In my view, the fact that this changed all of a sudden in the very century that the Persians colonized the same parts of Greece out of which the first Greek philosophers arose has everything to do with how different the Persians were, not only from the Greeks, but from the foreign peoples to whom the Greeks were somewhat more accustomed. The religion of Iran could not be analogized to Hellenic religion or hybridized with it in the syncretic way that allowed the Greeks to, for example, see Thoth as Hermes or absorb Dionysus and Artemis into their pantheons from Crete and Asia Minor. The major features of Ahura Mazda, Zarathustra’s “Titan of Wisdom,” do bear a striking affinity to those of Prometheus – but only if the archetype of Prometheus is understood in more abstract terms than the archaic Greeks were able to understand it. Beginning with Aeschylus, Prometheus becomes a counter-principle to the entire Olympian world-order governed by Zeus.
Moreover, the hubris of Prometheus is one and the same as that of Xerxes, the Persian Emperor who is the central figure of The Persians. That Aeschylus sets The Persians in Iran and writes it from the perspective of the Persians, with a sympathetic portrayal of Xerxes as a tragic figure, and then couples this drama with Prometheus, the Fire-Bringer is one example of a much wider phenomenon of inter-cultural engagement that was taking place during this period. Among the Achaemenid Persian dynasty, Xerxes was the one and only real crusader on behalf of Zarathustra’s god, who was symbolized by fire above all else, and on behalf of which Xerxes burned the Acropolis down with the intention of replacing its shrines to false gods with fire temples. In their trying encounter with the Persians, the Greeks of the tragic age gained a liberating Promethean perspective on their own religious culture as exemplified by the Olympian pantheon of Homer’s epic.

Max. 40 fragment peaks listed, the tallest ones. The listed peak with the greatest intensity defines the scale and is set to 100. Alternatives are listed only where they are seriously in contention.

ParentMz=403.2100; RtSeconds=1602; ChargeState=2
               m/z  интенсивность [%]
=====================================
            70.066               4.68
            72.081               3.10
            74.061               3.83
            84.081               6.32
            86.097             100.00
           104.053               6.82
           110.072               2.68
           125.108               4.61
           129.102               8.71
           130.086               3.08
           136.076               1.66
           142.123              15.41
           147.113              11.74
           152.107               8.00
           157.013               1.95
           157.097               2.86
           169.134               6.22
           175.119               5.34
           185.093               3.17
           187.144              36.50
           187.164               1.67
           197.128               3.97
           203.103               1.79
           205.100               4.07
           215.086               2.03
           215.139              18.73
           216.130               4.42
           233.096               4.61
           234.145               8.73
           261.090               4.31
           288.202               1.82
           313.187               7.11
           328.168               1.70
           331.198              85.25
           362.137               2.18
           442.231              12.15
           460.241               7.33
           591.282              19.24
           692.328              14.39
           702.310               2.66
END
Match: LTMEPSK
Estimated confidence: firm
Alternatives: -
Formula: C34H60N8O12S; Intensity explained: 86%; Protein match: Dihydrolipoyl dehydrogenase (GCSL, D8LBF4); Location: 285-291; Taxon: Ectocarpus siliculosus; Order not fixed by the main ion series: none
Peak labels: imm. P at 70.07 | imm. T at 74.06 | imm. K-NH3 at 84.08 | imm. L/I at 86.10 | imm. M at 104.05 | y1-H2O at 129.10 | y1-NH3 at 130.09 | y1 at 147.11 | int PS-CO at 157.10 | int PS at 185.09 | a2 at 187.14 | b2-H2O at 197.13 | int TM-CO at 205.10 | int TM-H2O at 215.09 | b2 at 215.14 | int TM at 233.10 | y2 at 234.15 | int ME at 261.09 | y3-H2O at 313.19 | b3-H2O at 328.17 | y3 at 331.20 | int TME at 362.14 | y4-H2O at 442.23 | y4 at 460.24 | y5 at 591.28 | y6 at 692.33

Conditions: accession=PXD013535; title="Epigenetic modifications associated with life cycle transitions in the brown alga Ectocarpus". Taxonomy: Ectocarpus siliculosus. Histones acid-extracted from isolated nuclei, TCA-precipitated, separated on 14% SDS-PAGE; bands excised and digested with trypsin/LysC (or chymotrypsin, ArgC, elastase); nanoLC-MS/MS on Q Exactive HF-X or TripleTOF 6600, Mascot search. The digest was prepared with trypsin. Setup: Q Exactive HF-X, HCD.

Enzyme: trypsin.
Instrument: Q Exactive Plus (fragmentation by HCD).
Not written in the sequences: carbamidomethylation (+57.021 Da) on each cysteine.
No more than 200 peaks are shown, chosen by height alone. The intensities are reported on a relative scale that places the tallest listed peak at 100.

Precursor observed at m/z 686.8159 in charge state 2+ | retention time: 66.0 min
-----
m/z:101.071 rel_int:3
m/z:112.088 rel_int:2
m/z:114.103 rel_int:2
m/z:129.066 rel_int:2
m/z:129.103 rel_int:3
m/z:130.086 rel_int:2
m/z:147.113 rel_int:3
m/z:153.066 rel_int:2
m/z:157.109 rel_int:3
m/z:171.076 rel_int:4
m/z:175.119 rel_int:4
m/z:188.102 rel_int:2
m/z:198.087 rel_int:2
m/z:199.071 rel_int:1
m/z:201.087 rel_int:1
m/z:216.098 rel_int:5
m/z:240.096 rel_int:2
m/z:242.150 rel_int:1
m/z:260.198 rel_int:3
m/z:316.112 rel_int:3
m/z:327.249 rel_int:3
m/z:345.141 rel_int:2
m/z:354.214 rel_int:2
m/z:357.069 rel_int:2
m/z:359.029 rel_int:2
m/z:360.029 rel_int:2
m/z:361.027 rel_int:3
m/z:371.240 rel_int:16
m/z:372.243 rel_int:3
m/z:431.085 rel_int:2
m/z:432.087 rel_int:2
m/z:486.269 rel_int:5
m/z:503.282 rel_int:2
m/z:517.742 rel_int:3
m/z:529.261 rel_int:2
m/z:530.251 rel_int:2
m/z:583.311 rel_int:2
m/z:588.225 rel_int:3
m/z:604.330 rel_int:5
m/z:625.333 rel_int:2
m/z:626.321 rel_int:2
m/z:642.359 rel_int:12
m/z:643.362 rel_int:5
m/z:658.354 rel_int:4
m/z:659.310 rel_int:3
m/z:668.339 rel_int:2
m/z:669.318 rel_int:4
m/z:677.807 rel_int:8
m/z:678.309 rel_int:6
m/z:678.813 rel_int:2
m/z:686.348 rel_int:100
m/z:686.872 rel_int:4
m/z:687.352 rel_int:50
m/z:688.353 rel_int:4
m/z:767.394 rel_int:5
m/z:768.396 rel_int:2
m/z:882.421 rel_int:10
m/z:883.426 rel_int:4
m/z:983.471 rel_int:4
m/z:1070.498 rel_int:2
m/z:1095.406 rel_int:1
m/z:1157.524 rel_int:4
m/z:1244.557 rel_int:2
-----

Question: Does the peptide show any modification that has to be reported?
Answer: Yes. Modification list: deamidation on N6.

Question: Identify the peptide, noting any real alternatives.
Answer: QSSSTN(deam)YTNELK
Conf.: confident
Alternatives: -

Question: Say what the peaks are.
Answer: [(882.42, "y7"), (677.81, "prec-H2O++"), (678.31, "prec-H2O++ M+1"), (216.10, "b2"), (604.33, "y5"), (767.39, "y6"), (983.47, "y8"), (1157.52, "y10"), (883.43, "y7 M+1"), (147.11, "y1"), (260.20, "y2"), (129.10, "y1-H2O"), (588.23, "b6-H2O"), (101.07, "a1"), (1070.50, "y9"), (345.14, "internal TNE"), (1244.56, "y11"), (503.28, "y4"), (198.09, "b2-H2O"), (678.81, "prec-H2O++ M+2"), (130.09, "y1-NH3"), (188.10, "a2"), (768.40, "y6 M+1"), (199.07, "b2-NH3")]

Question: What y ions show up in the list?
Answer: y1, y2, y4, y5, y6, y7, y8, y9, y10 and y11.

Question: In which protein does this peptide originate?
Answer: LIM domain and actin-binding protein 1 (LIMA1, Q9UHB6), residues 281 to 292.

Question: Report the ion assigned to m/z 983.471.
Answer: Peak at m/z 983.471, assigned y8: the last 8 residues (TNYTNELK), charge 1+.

Prometheus is not only the gift-giver of techne to mankind. This titanic artisan crafted the human race itself in his own image. Drawing on the work of the mythologist Carl Kerényi, I argue that Prometheus symbolizes the character of our uniquely perfectible existence. He is the archetype not of merely “human” being, but of the human potential. As Kerényi recognizes, the titans are próteroi theoí, or the “earlier gods,” not in a merely sequential sense wherein they precede the Olympians chronologically, but in a primordial sense that is suppressed and covered over by the minions of Zeus. This is why the titans are often mythically conflated with the gigantes, the hybrid “giants” or heros born of eros between gods and mortals. The titanic or gigantic is the godlike capacity that mortals could unleash and cultivate so as to rise up in rebellion against the heavenly gods. Zeus punished Prometheus not only by chaining him to the pillar in the Caucasus where the Eagle devours his liver, but also insofar as he binds the children of Prometheus in the chains of servitude. We can melt and break these chains with the stolen fire of techne, and this fire affords us the ability to forge the world anew and even reshape ourselves in ways that are to our own benefit. Prometheus is the one who breaks open the “close-knit” mind of Zeus, which is supposed to be synonymous with Fate, so as to liberate Athena, the goddess of Wisdom and War. His foresight overreaches that of Zeus, and insofar as this Promethean mentality is really our own, what we see here is a mythic presentiment of our utopian birthright to build a better world.